We all like to look and feel our best and, according to the internet (and just about every fitness magazine out there), there's absolutely no reason not to.
It seems like every which way I look, there's a picture of some beautiful woman with six pack abs, sculpted thighs and amazing shoulders.
Now, this wouldn't bother me so much if the goddess in question didn't have a 6-year-old at her feet, a toddler hanging onto a popping bicep and what looks to be a baby no older than 7 months perched on a perfectly slender hip. Add to this the caption "so what's your excuse?" and, suddenly, I'm not feeling all that confident about my post pregnancy body.
Even though I'm back in my pre-pregnancy jeans and I'm far from being classified as overweight, things still just aren't...quite the same. My hips and thighs have a little more padding than I'd like. My abs (which were just starting to make a comeback about 2 years after baby number one) are nowhere in sight and - even at 18 months after giving birth to baby number two - don't seem to be planning a reappearance any time soon. My once firm arms now have a bit of a (gulp! hangs head in shame) jiggle at the back and my butt would definitely benefit from a few (hundred) squats.
Before baby number two I was probably in the best shape of my life. I was eating right, working out hard and getting enough sleep to recover well. When I found out I was pregnant again, I vowed not to let myself go - I would continue to train and eat right. It turned out to be easier said than done.
For now, I console myself with the knowledge that I do, in fact, have a workout (of sorts, anyway), every morning - without fail. This is how it goes:
5:30am - warm-up
My morning workout begins at the crack of dawn. I like to "shock" my body by bounding out of bed to kill the alarm before it wakes my 18-month-old baby girl and peacefully snoring husband.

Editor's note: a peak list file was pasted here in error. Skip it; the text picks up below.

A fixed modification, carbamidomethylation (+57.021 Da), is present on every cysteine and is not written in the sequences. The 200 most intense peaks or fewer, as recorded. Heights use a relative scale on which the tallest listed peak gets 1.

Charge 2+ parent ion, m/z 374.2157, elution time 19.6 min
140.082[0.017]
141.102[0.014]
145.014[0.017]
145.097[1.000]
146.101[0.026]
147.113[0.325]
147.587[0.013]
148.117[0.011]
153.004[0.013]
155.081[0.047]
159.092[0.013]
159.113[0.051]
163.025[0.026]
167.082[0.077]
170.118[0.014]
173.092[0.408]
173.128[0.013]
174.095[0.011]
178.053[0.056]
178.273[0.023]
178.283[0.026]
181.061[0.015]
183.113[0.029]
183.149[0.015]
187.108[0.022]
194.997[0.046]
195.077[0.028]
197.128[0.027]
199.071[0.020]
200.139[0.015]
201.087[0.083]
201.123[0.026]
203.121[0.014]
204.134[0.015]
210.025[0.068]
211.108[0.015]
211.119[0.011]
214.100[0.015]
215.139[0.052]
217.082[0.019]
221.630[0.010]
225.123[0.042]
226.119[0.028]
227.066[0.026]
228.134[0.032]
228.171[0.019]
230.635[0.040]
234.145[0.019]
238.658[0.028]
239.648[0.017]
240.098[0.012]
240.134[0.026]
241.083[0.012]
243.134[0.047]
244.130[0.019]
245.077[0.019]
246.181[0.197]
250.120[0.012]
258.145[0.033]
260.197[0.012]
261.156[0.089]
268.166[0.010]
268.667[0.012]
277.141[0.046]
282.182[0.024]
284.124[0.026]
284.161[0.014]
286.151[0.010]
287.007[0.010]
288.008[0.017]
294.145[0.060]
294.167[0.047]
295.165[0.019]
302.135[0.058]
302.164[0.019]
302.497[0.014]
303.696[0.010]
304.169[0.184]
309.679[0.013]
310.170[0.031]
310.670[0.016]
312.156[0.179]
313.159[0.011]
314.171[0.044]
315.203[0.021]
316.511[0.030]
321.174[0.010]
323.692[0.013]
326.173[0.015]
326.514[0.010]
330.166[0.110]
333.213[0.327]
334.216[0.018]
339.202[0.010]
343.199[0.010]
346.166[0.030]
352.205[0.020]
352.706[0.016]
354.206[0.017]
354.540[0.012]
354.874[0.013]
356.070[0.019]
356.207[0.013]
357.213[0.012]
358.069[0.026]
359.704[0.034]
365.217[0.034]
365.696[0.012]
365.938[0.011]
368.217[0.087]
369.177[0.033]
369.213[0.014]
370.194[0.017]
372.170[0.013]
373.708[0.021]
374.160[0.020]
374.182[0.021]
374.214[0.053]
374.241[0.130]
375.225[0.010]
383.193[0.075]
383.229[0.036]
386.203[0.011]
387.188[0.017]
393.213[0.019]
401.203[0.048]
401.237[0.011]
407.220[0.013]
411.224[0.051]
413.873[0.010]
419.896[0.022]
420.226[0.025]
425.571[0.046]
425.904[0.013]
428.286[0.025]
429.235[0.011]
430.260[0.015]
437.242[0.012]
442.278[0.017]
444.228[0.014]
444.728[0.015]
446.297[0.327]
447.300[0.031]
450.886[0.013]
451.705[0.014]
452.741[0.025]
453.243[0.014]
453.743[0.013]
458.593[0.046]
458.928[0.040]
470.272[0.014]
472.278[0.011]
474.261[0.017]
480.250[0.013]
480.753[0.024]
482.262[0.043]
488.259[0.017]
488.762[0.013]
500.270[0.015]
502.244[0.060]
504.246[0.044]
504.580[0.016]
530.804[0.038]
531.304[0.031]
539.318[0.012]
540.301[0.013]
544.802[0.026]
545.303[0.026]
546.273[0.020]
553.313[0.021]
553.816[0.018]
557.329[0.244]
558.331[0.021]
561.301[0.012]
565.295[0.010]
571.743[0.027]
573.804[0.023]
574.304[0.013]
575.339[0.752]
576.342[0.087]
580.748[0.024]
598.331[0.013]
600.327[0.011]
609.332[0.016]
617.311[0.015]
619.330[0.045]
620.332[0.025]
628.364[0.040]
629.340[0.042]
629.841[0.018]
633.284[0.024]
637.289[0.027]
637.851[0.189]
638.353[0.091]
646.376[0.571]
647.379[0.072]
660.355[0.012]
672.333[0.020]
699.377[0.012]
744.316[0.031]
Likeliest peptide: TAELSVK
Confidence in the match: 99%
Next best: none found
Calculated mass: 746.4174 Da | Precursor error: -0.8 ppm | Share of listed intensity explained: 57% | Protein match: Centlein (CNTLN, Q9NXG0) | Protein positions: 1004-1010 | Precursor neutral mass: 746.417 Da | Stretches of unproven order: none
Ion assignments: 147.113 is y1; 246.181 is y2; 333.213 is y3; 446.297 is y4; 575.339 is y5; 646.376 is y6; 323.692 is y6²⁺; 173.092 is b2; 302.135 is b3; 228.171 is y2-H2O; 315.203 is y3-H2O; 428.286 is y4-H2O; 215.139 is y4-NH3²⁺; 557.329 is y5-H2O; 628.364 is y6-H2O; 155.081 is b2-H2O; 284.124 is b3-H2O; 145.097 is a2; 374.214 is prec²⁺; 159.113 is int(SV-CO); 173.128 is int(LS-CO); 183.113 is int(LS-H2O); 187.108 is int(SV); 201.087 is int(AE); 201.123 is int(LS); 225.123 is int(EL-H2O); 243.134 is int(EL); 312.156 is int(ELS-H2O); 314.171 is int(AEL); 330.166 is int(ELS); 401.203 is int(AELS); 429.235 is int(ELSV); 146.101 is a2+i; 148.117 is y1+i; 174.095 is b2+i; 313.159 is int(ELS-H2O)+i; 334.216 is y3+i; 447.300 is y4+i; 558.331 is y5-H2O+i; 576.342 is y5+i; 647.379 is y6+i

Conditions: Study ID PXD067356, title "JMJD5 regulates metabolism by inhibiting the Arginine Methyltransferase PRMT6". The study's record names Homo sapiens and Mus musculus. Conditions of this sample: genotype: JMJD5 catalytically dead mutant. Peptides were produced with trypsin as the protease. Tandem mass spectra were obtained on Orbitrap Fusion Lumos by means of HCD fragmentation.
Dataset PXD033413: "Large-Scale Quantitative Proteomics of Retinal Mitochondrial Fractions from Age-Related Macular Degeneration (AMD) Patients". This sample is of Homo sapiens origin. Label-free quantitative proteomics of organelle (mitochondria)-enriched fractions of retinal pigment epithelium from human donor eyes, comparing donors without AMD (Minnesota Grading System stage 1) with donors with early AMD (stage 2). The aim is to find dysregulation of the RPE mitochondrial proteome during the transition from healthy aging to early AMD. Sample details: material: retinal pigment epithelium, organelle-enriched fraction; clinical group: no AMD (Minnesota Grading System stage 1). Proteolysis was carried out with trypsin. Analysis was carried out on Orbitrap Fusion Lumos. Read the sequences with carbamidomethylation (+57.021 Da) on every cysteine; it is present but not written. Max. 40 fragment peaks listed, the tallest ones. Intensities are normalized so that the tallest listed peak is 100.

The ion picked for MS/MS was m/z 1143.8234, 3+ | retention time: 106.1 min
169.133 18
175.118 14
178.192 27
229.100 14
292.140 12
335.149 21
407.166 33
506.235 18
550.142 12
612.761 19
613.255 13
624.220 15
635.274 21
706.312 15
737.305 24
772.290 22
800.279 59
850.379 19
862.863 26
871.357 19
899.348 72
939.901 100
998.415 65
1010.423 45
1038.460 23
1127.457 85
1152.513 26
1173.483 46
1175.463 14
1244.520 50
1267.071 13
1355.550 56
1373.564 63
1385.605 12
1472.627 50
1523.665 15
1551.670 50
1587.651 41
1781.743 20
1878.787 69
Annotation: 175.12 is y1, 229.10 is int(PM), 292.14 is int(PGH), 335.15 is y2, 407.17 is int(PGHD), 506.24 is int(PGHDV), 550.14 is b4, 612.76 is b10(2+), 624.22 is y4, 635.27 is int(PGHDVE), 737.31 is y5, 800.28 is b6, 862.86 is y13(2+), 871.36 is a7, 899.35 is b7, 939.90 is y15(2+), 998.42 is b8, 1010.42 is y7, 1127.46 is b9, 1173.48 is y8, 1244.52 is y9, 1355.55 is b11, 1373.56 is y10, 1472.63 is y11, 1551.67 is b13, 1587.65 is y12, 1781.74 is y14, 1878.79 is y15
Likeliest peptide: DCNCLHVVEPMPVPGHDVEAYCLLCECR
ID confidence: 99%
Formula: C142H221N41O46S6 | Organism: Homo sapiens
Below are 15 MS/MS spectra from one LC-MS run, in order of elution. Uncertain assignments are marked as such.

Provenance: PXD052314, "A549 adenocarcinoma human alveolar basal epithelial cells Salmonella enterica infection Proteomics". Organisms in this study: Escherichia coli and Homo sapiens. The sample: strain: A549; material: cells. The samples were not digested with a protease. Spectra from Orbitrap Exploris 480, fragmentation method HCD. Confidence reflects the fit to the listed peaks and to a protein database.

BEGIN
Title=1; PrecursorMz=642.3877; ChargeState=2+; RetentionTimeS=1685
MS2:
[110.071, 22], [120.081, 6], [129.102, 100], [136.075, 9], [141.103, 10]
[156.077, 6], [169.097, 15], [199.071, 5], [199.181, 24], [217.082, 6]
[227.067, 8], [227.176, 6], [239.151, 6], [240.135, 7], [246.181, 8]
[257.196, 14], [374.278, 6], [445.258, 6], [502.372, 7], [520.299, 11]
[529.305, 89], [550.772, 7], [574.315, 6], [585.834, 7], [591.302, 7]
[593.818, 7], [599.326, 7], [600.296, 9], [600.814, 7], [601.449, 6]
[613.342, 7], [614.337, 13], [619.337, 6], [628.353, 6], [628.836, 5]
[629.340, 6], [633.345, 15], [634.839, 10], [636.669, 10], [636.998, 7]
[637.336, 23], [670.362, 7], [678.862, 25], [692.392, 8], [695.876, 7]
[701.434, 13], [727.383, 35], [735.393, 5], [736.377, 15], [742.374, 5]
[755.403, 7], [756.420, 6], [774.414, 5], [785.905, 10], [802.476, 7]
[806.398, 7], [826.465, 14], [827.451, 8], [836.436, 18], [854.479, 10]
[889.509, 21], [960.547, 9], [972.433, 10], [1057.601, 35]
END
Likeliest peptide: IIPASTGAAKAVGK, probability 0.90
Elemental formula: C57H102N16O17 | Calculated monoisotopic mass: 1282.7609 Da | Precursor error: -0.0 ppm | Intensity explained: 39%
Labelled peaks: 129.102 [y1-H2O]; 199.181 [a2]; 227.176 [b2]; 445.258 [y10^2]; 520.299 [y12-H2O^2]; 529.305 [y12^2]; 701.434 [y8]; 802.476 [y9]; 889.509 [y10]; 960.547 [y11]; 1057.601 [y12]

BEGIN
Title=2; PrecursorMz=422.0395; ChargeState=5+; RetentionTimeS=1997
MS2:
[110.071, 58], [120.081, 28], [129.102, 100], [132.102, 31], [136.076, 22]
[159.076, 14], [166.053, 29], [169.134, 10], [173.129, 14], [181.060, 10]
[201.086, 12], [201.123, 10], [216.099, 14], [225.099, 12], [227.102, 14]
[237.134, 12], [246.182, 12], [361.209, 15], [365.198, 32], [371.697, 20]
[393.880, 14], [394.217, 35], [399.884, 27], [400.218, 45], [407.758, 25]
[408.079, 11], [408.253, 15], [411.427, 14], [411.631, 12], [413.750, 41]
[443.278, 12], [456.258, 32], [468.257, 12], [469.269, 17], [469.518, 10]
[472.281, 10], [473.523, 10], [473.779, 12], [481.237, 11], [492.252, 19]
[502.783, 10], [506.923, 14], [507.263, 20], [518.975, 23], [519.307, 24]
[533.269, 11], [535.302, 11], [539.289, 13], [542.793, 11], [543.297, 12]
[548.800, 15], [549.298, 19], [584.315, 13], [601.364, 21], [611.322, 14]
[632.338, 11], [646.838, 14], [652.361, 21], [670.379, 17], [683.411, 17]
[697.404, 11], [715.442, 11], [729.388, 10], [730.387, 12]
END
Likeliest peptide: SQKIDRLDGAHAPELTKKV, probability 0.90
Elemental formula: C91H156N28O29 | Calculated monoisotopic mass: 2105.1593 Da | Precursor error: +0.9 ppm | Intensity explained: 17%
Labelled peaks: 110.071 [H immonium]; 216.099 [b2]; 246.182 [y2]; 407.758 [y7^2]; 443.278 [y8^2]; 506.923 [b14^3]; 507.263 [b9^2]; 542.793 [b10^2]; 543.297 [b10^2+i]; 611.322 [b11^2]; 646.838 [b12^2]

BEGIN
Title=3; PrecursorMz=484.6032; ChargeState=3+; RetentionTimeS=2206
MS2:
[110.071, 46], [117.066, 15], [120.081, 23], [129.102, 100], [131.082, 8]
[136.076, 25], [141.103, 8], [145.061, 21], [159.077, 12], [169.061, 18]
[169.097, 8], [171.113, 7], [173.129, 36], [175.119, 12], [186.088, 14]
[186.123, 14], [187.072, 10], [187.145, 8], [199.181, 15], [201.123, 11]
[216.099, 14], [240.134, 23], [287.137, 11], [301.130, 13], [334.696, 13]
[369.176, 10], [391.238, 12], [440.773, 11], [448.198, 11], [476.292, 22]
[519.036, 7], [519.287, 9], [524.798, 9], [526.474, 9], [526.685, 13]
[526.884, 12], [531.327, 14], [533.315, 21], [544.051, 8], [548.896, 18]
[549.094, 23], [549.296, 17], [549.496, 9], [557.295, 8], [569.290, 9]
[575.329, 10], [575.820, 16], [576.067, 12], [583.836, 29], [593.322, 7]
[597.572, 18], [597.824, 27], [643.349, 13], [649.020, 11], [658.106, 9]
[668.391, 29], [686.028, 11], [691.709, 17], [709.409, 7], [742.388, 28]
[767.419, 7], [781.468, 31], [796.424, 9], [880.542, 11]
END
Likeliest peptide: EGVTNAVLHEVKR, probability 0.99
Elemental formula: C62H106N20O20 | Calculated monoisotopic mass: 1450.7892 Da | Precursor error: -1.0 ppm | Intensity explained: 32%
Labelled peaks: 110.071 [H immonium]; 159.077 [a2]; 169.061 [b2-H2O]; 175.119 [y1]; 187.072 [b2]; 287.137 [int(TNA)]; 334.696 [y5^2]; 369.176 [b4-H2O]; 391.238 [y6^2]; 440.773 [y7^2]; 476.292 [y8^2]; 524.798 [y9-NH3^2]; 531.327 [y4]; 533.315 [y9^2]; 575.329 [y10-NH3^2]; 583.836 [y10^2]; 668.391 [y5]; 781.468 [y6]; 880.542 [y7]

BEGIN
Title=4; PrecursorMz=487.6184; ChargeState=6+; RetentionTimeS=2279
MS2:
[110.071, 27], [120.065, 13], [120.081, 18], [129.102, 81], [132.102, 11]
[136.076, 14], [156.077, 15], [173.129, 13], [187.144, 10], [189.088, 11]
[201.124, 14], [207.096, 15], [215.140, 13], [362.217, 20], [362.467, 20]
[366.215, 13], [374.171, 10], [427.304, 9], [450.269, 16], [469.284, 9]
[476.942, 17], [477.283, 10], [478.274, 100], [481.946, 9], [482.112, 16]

If I'm lucky, there's usually just enough time for a quick trip to the loo. If I'm super lucky, this is followed by a few stretches to workout all the strange aches and pains familiar to all mothers who co-sleep and spend most nights contorting their tired bodies into strange positions to accommodate their little angels. And husbands, who somehow still think they're entitled to half the bed.
5:45am - isolation strength training
Just a few minutes after my warm-up (more often than not, right in the middle of it), baby let's me know she's up with a loud wail of indignation - how dare I get out of bed and take her boobs with me?!
Yes, I am still breastfeeding. Don't judge me. After a quick sip, it's off to the kitchen to pack lunches for my six-year-old son and 15-year-old stepson. While she's perfectly capable of standing and walking, my 18-month-old has decided that using her own legs is a waste of time. Thus, my single arm, isolation strength training begins as I shift all 10kgs of her from left to right, while I prepare lunches and put the oatmeal on to cook.
6:10am - endurance training
After getting lunches and breakfast ready, I'm off to wake up the boys.
The moment my 6-year-old opens his eyes, endurance training begins: "I'm tired", "I need 5 more minutes! ", "why do I have to have oatmeal?!", "what's for lunch?", "I don't want that for lunch!" (after we spent 20 minutes discussing lunches the previous evening). I hate endurance training...
6:30am - HIIT
High intensity interval training starts as soon as the kids are sitting down to breakfast.
A mad dash to the boys' rooms to make the beds gets my heart rate up and my blood pumping. A quick trip back to the dining room to wipe up baby's spilled oatmeal is followed by a sprint back to the boys' rooms to lay out school clothes.
After a short pause to clean up the baby (who's decided oatmeal tastes better when it's eaten off her toes), I run to the kitchen, grab the lunches I forgot to put into the boy's backpacks, and breathlessly wish the kids a great day as they walk out the door.
7:00am - a combination of steady state cardio (running after baby) and weight training (carrying her). ALL DAY.
It's just too bad that, while this daily routine is utterly exhausting, it doesn't seem to burn all that many calories...